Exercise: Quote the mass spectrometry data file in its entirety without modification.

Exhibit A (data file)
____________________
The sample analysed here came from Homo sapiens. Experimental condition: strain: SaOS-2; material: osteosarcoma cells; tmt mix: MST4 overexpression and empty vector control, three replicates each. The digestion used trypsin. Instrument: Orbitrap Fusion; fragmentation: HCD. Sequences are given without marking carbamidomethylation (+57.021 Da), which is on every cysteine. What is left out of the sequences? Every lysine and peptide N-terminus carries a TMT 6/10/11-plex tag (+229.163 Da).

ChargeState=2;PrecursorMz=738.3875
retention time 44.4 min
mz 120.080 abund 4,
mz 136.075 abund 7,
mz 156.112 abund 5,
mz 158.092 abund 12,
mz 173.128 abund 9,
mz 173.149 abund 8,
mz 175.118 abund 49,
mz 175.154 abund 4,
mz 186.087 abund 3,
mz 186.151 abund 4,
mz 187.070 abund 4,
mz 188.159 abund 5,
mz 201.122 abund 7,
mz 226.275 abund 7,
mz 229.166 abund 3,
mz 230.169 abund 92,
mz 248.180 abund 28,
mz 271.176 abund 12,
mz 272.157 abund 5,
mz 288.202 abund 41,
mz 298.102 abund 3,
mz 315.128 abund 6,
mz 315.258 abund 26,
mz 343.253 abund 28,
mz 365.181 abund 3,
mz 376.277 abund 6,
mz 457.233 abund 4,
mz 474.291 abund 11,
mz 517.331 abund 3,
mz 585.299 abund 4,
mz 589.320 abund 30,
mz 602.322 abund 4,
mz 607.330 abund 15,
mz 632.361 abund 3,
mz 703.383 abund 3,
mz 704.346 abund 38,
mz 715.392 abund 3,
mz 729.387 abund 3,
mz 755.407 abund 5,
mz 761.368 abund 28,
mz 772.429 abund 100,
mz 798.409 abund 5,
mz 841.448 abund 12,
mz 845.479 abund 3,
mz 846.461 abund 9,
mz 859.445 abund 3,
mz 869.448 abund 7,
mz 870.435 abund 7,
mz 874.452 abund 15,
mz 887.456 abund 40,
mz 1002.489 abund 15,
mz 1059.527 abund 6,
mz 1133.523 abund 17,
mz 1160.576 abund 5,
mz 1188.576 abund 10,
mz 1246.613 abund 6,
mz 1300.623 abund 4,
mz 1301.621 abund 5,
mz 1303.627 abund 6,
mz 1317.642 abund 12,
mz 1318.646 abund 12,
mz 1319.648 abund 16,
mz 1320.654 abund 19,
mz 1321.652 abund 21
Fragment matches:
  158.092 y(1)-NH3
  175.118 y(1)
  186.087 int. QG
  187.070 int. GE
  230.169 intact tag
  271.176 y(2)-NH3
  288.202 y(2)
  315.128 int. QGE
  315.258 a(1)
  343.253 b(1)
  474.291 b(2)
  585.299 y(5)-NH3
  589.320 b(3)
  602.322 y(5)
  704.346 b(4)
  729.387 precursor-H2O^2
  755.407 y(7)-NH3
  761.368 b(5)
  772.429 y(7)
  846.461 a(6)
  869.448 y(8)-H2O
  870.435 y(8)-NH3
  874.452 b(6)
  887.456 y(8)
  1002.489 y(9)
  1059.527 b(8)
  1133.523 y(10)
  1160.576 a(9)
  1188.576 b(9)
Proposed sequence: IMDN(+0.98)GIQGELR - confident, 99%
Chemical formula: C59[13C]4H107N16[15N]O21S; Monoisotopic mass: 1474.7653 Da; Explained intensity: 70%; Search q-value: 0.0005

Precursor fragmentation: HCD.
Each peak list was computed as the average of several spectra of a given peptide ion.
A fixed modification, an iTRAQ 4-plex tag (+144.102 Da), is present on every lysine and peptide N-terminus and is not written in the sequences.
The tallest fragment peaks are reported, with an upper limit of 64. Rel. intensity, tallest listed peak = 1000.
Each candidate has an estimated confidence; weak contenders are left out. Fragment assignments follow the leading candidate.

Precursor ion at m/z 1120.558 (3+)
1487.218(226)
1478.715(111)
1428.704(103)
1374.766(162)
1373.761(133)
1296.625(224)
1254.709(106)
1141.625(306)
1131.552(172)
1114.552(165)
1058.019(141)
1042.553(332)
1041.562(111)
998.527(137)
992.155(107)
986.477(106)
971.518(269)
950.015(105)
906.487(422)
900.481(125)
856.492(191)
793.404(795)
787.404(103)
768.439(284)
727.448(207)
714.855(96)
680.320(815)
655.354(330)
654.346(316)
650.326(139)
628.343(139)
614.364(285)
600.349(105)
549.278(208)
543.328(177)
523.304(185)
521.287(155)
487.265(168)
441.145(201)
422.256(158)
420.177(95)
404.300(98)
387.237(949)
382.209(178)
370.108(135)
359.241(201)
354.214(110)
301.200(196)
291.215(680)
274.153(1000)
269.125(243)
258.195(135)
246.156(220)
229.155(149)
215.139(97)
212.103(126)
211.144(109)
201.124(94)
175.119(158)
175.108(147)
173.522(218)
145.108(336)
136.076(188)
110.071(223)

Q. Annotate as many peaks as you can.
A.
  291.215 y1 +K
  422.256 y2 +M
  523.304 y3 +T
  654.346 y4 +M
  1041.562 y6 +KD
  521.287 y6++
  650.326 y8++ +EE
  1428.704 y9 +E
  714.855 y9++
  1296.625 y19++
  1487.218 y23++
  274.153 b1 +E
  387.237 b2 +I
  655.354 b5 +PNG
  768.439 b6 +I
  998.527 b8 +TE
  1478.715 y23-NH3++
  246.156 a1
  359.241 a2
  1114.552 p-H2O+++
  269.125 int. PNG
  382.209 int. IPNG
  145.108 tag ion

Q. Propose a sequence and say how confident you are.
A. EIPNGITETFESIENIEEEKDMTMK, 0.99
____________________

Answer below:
The sample analysed here came from Homo sapiens. Experimental condition: strain: SaOS-2; material: osteosarcoma cells; tmt mix: MST4 overexpression and empty vector control, three replicates each. The digestion used trypsin. Instrument: Orbitrap Fusion; fragmentation: HCD. Sequences are given without marking carbamidomethylation (+57.021 Da), which is on every cysteine. What is left out of the sequences? Every lysine and peptide N-terminus carries a TMT 6/10/11-plex tag (+229.163 Da).

ChargeState=2;PrecursorMz=738.3875
retention time 44.4 min
mz 120.080 abund 4,
mz 136.075 abund 7,
mz 156.112 abund 5,
mz 158.092 abund 12,
mz 173.128 abund 9,
mz 173.149 abund 8,
mz 175.118 abund 49,
mz 175.154 abund 4,
mz 186.087 abund 3,
mz 186.151 abund 4,
mz 187.070 abund 4,
mz 188.159 abund 5,
mz 201.122 abund 7,
mz 226.275 abund 7,
mz 229.166 abund 3,
mz 230.169 abund 92,
mz 248.180 abund 28,
mz 271.176 abund 12,
mz 272.157 abund 5,
mz 288.202 abund 41,
mz 298.102 abund 3,
mz 315.128 abund 6,
mz 315.258 abund 26,
mz 343.253 abund 28,
mz 365.181 abund 3,
mz 376.277 abund 6,
mz 457.233 abund 4,
mz 474.291 abund 11,
mz 517.331 abund 3,
mz 585.299 abund 4,
mz 589.320 abund 30,
mz 602.322 abund 4,
mz 607.330 abund 15,
mz 632.361 abund 3,
mz 703.383 abund 3,
mz 704.346 abund 38,
mz 715.392 abund 3,
mz 729.387 abund 3,
mz 755.407 abund 5,
mz 761.368 abund 28,
mz 772.429 abund 100,
mz 798.409 abund 5,
mz 841.448 abund 12,
mz 845.479 abund 3,
mz 846.461 abund 9,
mz 859.445 abund 3,
mz 869.448 abund 7,
mz 870.435 abund 7,
mz 874.452 abund 15,
mz 887.456 abund 40,
mz 1002.489 abund 15,
mz 1059.527 abund 6,
mz 1133.523 abund 17,
mz 1160.576 abund 5,
mz 1188.576 abund 10,
mz 1246.613 abund 6,
mz 1300.623 abund 4,
mz 1301.621 abund 5,
mz 1303.627 abund 6,
mz 1317.642 abund 12,
mz 1318.646 abund 12,
mz 1319.648 abund 16,
mz 1320.654 abund 19,
mz 1321.652 abund 21
Fragment matches:
  158.092 y(1)-NH3
  175.118 y(1)
  186.087 int. QG
  187.070 int. GE
  230.169 intact tag
  271.176 y(2)-NH3
  288.202 y(2)
  315.128 int. QGE
  315.258 a(1)
  343.253 b(1)
  474.291 b(2)
  585.299 y(5)-NH3
  589.320 b(3)
  602.322 y(5)
  704.346 b(4)
  729.387 precursor-H2O^2
  755.407 y(7)-NH3
  761.368 b(5)
  772.429 y(7)
  846.461 a(6)
  869.448 y(8)-H2O
  870.435 y(8)-NH3
  874.452 b(6)
  887.456 y(8)
  1002.489 y(9)
  1059.527 b(8)
  1133.523 y(10)
  1160.576 a(9)
  1188.576 b(9)
Proposed sequence: IMDN(+0.98)GIQGELR - confident, 99%
Chemical formula: C59[13C]4H107N16[15N]O21S; Monoisotopic mass: 1474.7653 Da; Explained intensity: 70%; Search q-value: 0.0005

Precursor fragmentation: HCD.
Each peak list was computed as the average of several spectra of a given peptide ion.
A fixed modification, an iTRAQ 4-plex tag (+144.102 Da), is present on every lysine and peptide N-terminus and is not written in the sequences.
The tallest fragment peaks are reported, with an upper limit of 64. Rel. intensity, tallest listed peak = 1000.
Each candidate has an estimated confidence; weak contenders are left out. Fragment assignments follow the leading candidate.

Precursor ion at m/z 1120.558 (3+)
1487.218(226)
1478.715(111)
1428.704(103)
1374.766(162)
1373.761(133)
1296.625(224)
1254.709(106)
1141.625(306)
1131.552(172)
1114.552(165)
1058.019(141)
1042.553(332)
1041.562(111)
998.527(137)
992.155(107)
986.477(106)
971.518(269)
950.015(105)
906.487(422)
900.481(125)
856.492(191)
793.404(795)
787.404(103)
768.439(284)
727.448(207)
714.855(96)
680.320(815)
655.354(330)
654.346(316)
650.326(139)
628.343(139)
614.364(285)
600.349(105)
549.278(208)
543.328(177)
523.304(185)
521.287(155)
487.265(168)
441.145(201)
422.256(158)
420.177(95)
404.300(98)
387.237(949)
382.209(178)
370.108(135)
359.241(201)
354.214(110)
301.200(196)
291.215(680)
274.153(1000)
269.125(243)
258.195(135)
246.156(220)
229.155(149)
215.139(97)
212.103(126)
211.144(109)
201.124(94)
175.119(158)
175.108(147)
173.522(218)
145.108(336)
136.076(188)
110.071(223)

Q. Annotate as many peaks as you can.
A.
  291.215 y1 +K
  422.256 y2 +M
  523.304 y3 +T
  654.346 y4 +M
  1041.562 y6 +KD
  521.287 y6++
  650.326 y8++ +EE
  1428.704 y9 +E
  714.855 y9++
  1296.625 y19++
  1487.218 y23++
  274.153 b1 +E
  387.237 b2 +I
  655.354 b5 +PNG
  768.439 b6 +I
  998.527 b8 +TE
  1478.715 y23-NH3++
  246.156 a1
  359.241 a2
  1114.552 p-H2O+++
  269.125 int. PNG
  382.209 int. IPNG
  145.108 tag ion

Q. Propose a sequence and say how confident you are.
A. EIPNGITETFESIENIEEEKDMTMK, 0.99